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Petraeus aide: WWII the exception, not the rule

D-Day program Thursday at Heritage Center


Retired U.S. Army Col. Peter R. Mansoor will be fresh off a tour of World War II sites and brimming with information when he presents “A Remembrance of D-Day” at 7 p.m. Thursday at the Clark County Heritage Center.

But Mansoor, the Raymond E. Mason Chair in Military History at the Mershon Center for Strategic Studies, says that after celebrating on the anniversary of the invasion, those who want to be prepared to think about current American strategic interest would be better off retreating from the Normandy coast.

“People look back on (World War II), perhaps, too fondly,” said Mansoor, an Ohio State University professor.

“As messy as the ending was — it lead to the Cold War,” he said, World War II “was a clear-cut victory, and most wars don’t end that way.”

Nor, he said, do they often end with the sense of the moral certainty that emerged after Allied forces discovered the Nazi death camps.

A 26-year Army veteran, Mansoor has the experience to back up his opinions.

The Yale Library of Military History soon will release his book “Surge: My Journey with General David Petraeus and the Remaking of the Iraq War.”

He also is the author of “Baghdad at Sunrise: A Brigade Commander’s War in Iraq” and organized a conference titled “Hybrid Warfare: The Struggle of Military Forces to Adapt to Complex Opponents.”

While serving in Iraq, he said, “One thing I saw was the difficulty of these endeavors.”

“You realize how strong foreign cultures are,” he said, and that making headway is “very difficult unless you find viable partners.”

Mansoor said he considers circumstances in Afghanistan such an obstacle that the prospects of accomplishing any lasting good there is “a bridge too far.”

“In that war, I just think we’re fueling the corruption which is part of the huge problem that prevents resolution to the conflict.”

He is wary of U.S. involvement in Syria for the same reasons.

“Is there a good opposition that is secular and democratic and will work with the United States?” he asked. “I haven’t seen any indication of that.”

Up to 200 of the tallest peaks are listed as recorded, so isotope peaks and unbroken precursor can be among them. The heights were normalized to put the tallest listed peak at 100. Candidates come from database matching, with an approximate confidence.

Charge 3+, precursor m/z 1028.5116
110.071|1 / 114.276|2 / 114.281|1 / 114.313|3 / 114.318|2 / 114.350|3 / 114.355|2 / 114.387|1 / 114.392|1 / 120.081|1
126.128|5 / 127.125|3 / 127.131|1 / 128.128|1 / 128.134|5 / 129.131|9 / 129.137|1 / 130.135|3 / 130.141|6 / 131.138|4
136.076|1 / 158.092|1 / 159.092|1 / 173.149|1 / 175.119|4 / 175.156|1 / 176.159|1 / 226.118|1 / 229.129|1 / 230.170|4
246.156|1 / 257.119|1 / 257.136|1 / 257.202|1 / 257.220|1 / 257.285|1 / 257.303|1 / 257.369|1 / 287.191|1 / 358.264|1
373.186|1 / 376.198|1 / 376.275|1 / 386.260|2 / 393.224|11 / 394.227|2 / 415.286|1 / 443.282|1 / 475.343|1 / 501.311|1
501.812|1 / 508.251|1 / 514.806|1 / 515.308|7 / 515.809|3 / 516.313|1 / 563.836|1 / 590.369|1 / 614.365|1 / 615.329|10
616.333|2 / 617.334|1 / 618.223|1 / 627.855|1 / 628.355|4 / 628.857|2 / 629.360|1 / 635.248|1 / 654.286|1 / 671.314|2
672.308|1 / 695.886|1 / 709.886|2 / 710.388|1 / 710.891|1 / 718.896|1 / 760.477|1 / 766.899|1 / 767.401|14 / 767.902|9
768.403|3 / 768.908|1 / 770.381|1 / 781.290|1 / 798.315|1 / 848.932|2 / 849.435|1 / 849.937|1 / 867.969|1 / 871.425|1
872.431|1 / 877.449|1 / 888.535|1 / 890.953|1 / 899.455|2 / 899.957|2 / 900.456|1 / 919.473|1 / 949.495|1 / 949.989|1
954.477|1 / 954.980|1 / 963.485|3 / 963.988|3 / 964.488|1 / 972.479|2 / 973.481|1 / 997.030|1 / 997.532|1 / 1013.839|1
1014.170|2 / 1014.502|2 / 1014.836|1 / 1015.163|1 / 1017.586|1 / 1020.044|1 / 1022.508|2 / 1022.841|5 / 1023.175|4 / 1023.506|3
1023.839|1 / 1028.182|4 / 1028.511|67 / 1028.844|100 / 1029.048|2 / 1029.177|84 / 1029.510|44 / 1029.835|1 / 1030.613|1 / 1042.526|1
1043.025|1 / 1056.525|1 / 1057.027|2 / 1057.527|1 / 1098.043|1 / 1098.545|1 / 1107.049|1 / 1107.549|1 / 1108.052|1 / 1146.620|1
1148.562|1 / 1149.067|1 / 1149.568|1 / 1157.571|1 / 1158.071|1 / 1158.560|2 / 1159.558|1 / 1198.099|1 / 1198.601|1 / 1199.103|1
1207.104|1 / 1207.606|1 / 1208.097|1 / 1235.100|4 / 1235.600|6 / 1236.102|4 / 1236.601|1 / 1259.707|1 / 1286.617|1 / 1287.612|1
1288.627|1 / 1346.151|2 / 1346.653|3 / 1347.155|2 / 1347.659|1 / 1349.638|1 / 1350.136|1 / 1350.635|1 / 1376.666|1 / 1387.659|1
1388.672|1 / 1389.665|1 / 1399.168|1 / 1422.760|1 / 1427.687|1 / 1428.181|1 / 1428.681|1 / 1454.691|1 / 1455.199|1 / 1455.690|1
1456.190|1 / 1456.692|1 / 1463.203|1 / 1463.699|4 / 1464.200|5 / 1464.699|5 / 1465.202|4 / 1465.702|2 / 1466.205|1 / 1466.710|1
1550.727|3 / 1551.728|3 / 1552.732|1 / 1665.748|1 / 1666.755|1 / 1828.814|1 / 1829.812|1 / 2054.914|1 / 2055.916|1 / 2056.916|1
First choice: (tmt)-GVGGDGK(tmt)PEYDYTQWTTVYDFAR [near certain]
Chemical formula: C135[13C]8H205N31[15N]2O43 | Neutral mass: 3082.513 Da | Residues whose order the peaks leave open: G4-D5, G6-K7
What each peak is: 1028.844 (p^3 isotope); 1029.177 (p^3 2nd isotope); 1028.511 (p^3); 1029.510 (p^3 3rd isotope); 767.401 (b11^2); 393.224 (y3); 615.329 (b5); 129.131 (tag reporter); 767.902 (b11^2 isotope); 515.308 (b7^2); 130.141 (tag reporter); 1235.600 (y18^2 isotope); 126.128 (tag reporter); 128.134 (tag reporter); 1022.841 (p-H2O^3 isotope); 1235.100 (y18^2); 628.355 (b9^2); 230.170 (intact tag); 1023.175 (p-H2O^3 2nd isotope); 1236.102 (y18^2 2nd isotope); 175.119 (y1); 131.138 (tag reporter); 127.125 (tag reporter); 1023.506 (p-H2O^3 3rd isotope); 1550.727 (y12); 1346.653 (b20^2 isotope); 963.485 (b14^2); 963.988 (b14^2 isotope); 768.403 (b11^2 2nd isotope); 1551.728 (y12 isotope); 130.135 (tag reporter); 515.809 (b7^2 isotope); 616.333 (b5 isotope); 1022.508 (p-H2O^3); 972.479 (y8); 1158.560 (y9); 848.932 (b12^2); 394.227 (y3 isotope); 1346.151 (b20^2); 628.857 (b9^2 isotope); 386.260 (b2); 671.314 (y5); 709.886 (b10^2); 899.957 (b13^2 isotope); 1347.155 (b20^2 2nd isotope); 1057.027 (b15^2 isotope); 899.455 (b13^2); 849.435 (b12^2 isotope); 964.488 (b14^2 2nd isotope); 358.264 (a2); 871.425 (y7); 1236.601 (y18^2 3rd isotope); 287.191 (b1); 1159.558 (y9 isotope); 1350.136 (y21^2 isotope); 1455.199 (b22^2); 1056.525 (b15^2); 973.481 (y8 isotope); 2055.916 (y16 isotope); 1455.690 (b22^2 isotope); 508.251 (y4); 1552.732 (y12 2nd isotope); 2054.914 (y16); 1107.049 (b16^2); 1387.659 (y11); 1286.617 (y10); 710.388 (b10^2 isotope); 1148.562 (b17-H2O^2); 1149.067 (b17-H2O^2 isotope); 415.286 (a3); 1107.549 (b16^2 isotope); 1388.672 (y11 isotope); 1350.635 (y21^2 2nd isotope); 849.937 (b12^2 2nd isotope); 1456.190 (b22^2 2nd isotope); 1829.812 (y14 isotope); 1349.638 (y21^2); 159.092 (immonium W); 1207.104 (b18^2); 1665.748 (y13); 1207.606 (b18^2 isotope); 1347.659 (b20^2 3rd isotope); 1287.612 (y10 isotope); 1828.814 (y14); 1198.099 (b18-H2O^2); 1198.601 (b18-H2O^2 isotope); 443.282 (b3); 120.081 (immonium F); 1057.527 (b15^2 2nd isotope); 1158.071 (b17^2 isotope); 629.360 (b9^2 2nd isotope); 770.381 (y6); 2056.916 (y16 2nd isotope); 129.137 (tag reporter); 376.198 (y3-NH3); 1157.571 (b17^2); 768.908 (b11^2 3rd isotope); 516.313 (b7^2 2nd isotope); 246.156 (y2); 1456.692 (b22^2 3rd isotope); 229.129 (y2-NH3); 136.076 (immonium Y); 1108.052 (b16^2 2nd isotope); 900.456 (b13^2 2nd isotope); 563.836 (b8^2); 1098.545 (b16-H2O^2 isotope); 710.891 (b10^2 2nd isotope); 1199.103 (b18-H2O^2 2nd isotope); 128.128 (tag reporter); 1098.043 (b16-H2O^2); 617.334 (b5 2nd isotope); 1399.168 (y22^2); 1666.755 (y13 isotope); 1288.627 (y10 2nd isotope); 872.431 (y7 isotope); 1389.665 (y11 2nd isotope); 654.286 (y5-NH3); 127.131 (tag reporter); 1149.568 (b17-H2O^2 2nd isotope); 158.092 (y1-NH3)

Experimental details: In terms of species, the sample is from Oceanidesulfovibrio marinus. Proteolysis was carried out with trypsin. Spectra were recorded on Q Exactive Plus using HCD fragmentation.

With the inevitability in all foreign wars that American forces will be leaving, he said, “to change the local politics and the local attitudes through the barrel of a gun or (even) good works” is very difficult.

“We’ve had a tendency since 9/11 to overuse the military instruments of our national power, and in the process we’ve lost a little of our moral authority,” one of the other important instruments, Mansoor said. “My theory is that war should always be a last resort.”

One reason is obvious.

“It’s an endeavor in which both sides have input,” he said. “And you can plan to fight a short, sharp technologically based conflict and end up in a 10-year counterinsurgency effort.”

In invading Iraq on spurious strategic grounds, he said, “we lost 5,000 soldiers and lots of treasure for very little if any gain.”

That doesn’t take into account “north of 100,000” Iraqi civilians.

Although a certain segment of Iraq saw its conditions improve, Mansoor said, the war “plunged the country into a generation of bloodshed that continues today.”

Mansoor said there’s a lot of history to be unpacked regarding President George W. Bush’s administration and its justification for its aggressive policies. But he’s also critical of those who opposed the surge, and of President Barak Obama for his withdrawal strategy.

“Though the war was started for dubious strategic reasons and was terribly executed for the first three years, that doesn’t mean you just give up,” Mansoor said.

“I think (the surge) put Iraq on a path to a political solution to the conflict,” he said, but Obama “blew it by not supporting the winner of the election in 2010.”

Mansoor said that that even if they don’t seem as dramatic to the public, the nation’s “soft power or moral authority,” combined with “the diplomatic levers of power and the economic levers at our disposal” are the more standard and effective tools of foreign policy.

“Certainly force plays a part in diplomacy,” he said. “If you don’t have force to back up your commitments, they’re pretty idle.”

“When you get beyond that, the military is very good and can be used to strengthen other nations’ militaries” by providing advice and training, he said. “It helps other nations. It strengthens other nations and lets them fight their own conflicts. It does them very cheaply and at very little cost and risk to U.S. forces as well.”

Mansoor also says that military willingness to carry out any mission that arises should be taken with a grain of salt by policy makers considering options.

The military “has the attitude that given a mission, they’re going to do their best to accomplish it,” he said. “But there’s a sense that the military can do more than it can.”

And that may be a sense that’s strengthened by America’s nostalgia for World War II.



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